In the News: Black History Month 2018

October marks Black History Month in the UK. It has been celebrated for more than 30 years by schools and councils with discourse and community events highlighting black heritage for the wider population. However, this year a row has overshadowed one of the highlights of the cultural calendar. Some councils have changed the name ‘Black History Month’ to be inclusive of other diverse cultures now … Continue reading In the News: Black History Month 2018

Cesar Picton: an African in Georgian Britain

Cesar Picton was born in Senegal in 1755 but was taken to Picton Castle, Pembrokeshire, as a boy in  November 1761. The castle belonged to Sir John Philipps, Baronet and MP for Pembrokeshire. Philipps described his journey to Norbiton, near Kingston upon Thames, where he had a home, with ‘a black boy from Senegal given to me by Captain Parr, a paraquet [parakeet] and a … Continue reading Cesar Picton: an African in Georgian Britain

22 June 1948: Empire Windrush Arrived in Britain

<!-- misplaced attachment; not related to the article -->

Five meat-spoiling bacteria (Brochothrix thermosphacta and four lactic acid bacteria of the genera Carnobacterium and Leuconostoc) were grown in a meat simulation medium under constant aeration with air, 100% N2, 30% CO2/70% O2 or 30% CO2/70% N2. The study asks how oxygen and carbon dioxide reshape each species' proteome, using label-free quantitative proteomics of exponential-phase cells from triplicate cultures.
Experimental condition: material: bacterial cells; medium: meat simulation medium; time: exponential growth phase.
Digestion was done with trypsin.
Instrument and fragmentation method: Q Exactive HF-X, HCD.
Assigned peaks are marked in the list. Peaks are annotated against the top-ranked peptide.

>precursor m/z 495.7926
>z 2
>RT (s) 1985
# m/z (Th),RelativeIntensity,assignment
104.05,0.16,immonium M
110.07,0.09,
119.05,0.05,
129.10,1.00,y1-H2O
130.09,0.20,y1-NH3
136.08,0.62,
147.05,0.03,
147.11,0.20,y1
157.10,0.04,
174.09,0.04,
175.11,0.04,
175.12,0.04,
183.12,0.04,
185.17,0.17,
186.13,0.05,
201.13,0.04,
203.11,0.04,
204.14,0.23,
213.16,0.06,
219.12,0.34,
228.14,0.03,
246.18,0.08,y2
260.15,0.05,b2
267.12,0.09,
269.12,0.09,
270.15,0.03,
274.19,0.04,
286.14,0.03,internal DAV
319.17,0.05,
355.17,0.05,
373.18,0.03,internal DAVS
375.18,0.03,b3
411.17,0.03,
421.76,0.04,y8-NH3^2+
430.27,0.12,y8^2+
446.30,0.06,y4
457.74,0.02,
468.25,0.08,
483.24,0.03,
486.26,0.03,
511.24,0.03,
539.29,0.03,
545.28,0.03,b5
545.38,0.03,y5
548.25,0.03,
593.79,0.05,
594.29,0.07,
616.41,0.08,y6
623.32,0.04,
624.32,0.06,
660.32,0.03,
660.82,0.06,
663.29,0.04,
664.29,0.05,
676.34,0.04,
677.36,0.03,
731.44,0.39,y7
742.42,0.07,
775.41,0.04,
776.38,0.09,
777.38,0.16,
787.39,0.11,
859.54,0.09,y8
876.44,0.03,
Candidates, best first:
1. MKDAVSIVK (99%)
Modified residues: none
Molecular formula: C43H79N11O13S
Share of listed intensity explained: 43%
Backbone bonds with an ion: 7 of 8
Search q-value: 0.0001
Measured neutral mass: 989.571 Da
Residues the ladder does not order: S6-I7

In 1948, Britain needed a fresh influx of people to help rebuild the country after World War Two had battered Britain’s towns and cities. The arrival of British citizens from the Caribbean on 22 June 1948, at Tilbury Docks, Essex, on the Empire Windrush, was a defining moment in Britain’s post-war history. It signalled a welcoming of citizens of the British Empire to embark on … Continue reading 22 June 1948: Empire Windrush Arrived in Britain

The ‘Black Boy’of the Philanthropic Society

This article was first published on history@kingston, February 2015 So much of London’s fascinating black history is hidden from the historical record, so when I noticed the phrase ‘Black Boy’ written in the minutes of the Philanthropic Society during research for my recent MA dissertation on juvenile delinquency and philanthropy in the late eighteenth century, I was intrigued.  It was the first time that I … Continue reading The ‘Black Boy’of the Philanthropic Society